Clinical low-dose CT (LDCT) screening programs throughout the nation have struggled in recent years to significantly increase screening utilization. What can be done to finally reverse this trend?
Author Christopher Lee, MD, department of radiology at Keck Hospital of USC in Los Angeles, spent the last few years helping develop and implement a lung cancer screening program in Los Angeles County, writing about his experience in the American Journal of Roentgenology. He shared numerous strategies for improving participation in such programs, including:
1. Identify partners within the community
Without gaining the trust of individuals in a community, it can be quite difficult to recruit anyone to be screened for lung cancer. Lee explained that one of the first steps he and his colleagues took was working to identify “community partners” who can recommend screening to residents and educate the public about both lung cancer and early detection.
“Our institution is more than 15 miles from south Los Angeles and does not have a significant footprint within these neighborhoods,” Lee wrote. “Moreover, we were concerned that residents would be distrustful of an academic medical center's apparent sudden interest in their health and well-being. As a result, we identified and partnered with a large community health center within the Centinela Valley that has developed trust from the community over many years of service. During our initial meetings with the health center, we educated the staff and clinicians on the rationale for lung cancer screening, as well as the elements that should be discussed during a shared decision-making visit.”
2. Provide transportation assistance
Lee and his team recognized that their medical center’s location—15 miles from south Los Angeles—wasn’t exactly convenient for many of the residents they were hoping to recruit into their program. Even taking a bus was risky, he explained, because it didn’t drop people right in front of the imaging center, creating a risk that they could get lost along the way.
The solution to this dilemma? Uber, the taxi service found in cities throughout the country.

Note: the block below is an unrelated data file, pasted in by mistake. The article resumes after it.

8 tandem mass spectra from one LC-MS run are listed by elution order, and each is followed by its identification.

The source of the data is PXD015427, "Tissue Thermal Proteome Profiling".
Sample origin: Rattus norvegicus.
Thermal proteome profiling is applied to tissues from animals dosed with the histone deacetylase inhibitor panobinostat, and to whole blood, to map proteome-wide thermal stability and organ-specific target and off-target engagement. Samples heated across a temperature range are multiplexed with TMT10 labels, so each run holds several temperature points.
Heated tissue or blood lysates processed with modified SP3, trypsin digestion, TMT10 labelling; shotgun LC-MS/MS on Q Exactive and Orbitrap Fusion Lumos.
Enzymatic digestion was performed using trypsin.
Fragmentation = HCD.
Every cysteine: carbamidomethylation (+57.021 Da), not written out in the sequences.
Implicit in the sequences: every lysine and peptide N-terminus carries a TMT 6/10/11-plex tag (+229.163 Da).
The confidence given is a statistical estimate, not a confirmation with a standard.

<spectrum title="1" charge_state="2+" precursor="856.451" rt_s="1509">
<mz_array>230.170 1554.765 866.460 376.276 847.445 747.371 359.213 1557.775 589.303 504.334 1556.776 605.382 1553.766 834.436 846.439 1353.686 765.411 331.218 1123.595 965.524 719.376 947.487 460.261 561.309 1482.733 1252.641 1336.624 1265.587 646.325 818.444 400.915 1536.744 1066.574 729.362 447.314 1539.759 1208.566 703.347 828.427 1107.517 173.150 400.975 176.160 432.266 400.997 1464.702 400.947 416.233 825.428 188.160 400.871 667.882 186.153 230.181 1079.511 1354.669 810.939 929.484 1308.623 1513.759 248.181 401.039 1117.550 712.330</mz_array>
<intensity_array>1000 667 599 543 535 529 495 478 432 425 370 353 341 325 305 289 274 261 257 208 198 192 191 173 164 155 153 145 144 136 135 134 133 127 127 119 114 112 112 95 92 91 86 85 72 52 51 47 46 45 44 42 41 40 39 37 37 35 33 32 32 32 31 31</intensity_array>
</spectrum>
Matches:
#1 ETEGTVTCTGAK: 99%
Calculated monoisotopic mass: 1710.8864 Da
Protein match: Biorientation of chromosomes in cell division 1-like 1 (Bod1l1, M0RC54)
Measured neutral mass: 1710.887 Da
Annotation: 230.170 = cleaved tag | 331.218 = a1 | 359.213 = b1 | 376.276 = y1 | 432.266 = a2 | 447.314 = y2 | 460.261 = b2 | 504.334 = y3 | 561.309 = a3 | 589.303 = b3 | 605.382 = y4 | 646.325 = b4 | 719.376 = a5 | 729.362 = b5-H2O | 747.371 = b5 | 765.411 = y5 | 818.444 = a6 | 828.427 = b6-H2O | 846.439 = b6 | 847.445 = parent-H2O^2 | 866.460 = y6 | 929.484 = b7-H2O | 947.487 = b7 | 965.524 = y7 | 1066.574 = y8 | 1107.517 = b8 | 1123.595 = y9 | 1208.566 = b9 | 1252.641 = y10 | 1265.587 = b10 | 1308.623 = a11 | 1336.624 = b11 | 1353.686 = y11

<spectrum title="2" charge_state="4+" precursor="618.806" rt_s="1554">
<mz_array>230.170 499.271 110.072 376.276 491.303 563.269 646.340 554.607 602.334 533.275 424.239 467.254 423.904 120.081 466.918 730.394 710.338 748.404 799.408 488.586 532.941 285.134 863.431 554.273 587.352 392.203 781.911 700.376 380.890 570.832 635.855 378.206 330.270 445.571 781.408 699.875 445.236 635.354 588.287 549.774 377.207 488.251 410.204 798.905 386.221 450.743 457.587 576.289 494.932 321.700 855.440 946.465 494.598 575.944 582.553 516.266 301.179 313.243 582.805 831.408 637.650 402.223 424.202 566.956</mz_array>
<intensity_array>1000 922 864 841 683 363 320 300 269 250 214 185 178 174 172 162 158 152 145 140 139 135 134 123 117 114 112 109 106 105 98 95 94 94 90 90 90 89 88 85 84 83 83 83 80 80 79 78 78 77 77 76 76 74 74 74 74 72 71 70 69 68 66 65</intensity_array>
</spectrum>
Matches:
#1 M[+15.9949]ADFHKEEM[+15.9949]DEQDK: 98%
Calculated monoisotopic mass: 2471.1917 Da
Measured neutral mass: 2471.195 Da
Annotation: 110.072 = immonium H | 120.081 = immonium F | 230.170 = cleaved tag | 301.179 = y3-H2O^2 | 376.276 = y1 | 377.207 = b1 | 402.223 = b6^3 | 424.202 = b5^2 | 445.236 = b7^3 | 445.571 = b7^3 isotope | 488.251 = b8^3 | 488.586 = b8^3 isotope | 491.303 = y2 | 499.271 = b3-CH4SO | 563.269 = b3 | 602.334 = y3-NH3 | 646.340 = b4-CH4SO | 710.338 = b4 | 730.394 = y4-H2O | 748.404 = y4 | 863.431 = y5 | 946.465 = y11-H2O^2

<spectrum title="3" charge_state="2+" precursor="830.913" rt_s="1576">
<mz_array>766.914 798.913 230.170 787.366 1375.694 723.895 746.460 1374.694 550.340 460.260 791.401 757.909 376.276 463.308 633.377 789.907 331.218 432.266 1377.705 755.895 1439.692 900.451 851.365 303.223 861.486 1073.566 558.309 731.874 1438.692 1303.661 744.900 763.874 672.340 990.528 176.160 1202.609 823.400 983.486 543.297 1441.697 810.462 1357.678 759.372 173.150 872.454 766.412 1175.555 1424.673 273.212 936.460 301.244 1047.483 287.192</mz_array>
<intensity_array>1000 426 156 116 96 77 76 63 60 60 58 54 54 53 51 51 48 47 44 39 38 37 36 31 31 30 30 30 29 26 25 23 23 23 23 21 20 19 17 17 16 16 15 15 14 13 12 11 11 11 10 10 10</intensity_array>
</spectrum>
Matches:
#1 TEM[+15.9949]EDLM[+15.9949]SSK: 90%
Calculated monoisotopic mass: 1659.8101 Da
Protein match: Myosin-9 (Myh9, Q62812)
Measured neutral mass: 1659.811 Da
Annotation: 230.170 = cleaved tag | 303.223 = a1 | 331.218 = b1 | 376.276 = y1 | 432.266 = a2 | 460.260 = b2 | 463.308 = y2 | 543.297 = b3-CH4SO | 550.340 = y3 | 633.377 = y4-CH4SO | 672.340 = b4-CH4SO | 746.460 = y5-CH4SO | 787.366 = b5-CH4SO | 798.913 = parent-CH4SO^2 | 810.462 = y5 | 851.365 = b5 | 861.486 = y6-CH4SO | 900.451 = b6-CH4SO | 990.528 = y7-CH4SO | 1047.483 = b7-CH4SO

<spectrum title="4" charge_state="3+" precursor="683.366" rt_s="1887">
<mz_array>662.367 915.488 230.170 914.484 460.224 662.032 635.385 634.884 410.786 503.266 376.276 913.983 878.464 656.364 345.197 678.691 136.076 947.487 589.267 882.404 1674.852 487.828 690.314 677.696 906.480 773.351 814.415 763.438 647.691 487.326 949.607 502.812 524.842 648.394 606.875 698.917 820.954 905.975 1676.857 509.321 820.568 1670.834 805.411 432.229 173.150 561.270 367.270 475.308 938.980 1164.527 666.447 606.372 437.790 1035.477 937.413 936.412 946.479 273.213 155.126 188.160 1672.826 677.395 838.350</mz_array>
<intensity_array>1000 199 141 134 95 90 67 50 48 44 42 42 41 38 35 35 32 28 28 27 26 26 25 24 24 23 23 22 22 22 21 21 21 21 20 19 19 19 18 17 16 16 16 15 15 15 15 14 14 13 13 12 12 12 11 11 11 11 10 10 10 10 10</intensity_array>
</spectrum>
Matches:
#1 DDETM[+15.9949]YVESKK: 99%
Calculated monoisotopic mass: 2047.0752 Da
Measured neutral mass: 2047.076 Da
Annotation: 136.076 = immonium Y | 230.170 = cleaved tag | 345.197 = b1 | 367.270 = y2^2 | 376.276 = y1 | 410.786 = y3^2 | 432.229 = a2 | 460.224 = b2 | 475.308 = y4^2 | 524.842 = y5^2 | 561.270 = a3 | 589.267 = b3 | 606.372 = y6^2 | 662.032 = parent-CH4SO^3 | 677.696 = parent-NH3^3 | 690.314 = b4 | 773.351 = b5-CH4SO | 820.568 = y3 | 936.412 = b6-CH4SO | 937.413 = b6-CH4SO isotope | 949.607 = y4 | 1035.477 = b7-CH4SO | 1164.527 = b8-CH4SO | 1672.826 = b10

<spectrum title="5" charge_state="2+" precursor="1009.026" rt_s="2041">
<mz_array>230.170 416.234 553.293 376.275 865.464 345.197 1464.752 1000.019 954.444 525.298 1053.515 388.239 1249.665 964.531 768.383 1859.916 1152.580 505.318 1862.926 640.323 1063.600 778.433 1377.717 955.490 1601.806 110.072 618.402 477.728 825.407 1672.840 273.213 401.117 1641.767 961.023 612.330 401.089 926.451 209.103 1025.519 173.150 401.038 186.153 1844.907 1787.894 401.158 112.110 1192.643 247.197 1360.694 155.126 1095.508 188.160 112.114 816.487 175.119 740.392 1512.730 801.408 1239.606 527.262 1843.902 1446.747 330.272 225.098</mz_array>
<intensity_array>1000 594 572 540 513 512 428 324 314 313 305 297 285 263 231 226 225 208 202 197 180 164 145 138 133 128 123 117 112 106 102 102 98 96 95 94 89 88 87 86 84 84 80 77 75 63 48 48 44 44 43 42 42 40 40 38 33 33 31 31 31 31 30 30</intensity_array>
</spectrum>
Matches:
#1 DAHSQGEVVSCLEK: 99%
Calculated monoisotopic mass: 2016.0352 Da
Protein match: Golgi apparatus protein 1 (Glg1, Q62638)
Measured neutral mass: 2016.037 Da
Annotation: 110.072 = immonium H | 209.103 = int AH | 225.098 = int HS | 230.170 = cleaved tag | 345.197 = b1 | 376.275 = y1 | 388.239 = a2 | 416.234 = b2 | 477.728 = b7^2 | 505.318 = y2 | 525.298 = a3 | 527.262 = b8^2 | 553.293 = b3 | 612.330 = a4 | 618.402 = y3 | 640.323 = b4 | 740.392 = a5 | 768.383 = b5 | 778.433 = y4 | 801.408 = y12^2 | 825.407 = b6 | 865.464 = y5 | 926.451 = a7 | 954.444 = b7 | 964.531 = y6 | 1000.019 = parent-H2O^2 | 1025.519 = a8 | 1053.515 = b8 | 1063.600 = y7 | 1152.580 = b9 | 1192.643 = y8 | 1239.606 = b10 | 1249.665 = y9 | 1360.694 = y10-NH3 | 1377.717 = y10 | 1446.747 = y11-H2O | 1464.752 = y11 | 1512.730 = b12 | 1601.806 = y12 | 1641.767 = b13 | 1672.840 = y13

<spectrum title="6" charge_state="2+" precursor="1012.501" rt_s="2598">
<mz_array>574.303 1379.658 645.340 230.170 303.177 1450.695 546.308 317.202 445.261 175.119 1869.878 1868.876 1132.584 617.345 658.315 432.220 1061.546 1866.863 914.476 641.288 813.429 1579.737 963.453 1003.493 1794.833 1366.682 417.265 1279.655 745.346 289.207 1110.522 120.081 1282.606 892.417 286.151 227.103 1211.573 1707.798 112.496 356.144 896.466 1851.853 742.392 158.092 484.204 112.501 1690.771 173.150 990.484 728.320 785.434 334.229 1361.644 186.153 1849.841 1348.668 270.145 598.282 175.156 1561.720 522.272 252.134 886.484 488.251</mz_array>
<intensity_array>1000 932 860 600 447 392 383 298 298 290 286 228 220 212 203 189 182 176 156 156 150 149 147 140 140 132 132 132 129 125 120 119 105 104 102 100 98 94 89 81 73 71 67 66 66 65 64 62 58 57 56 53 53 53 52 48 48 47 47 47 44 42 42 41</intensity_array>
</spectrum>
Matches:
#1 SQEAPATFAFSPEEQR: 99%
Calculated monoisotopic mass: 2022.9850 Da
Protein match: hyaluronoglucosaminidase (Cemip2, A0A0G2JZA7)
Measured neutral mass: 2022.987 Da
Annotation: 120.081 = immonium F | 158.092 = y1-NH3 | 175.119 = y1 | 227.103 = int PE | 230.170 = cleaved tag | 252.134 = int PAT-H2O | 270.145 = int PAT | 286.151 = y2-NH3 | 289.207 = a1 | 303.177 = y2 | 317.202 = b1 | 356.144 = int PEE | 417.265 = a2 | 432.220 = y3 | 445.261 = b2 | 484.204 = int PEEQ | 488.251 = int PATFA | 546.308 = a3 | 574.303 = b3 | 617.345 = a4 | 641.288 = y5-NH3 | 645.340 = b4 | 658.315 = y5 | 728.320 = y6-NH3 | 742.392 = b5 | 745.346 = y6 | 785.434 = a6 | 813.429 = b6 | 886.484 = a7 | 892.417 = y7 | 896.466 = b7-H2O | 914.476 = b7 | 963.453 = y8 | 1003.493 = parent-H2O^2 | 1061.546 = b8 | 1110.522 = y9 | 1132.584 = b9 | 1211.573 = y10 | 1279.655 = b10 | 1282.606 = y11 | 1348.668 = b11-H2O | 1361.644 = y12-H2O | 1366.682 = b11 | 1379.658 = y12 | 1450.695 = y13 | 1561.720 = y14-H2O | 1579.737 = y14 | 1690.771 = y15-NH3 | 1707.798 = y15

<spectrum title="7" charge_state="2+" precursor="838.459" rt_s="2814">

“We offer free Uber rides to and from the medical center for those patients who do not have a reliable means of transportation,” Lee wrote. “Our screening coordinator arranges the Uber and meets the patient at the curbside when the car arrives. To date, more than 90 percent of our patients have taken advantage of the Uber service; many have expressed that this free door-to-door service is one of the nicest perks of the program.”
This does provide “a financial burden” on facilities, Lee added, but he says it is worth the additional costs to remove such a significant barrier to community-based screening.
3. Communicate suspicious findings in a helpful, personal manner
The team behind the screening program included a “patient navigator” who would communicate suspicious LDCT findings to both patients and the patient’s primary care physician. Patients often can’t actually undergo further evaluation at the team’s medical center due to their insurance status, Lee explained, but the patient navigator does go through every step of that process with the patients to help them figure out what they need to do next.
“In addition, the navigator frequently needs to address other issues that prevent the patient from seeking appropriate follow-up care, including financial and housing concerns, transportation, mental health issues, and substance abuse,” Lee wrote. “The availability of such personalized and dedicated navigation has been met with extreme gratitude by both the patients and our community partners and is, undoubtedly, a major reason our lung cancer screening program has been welcomed into their communities.”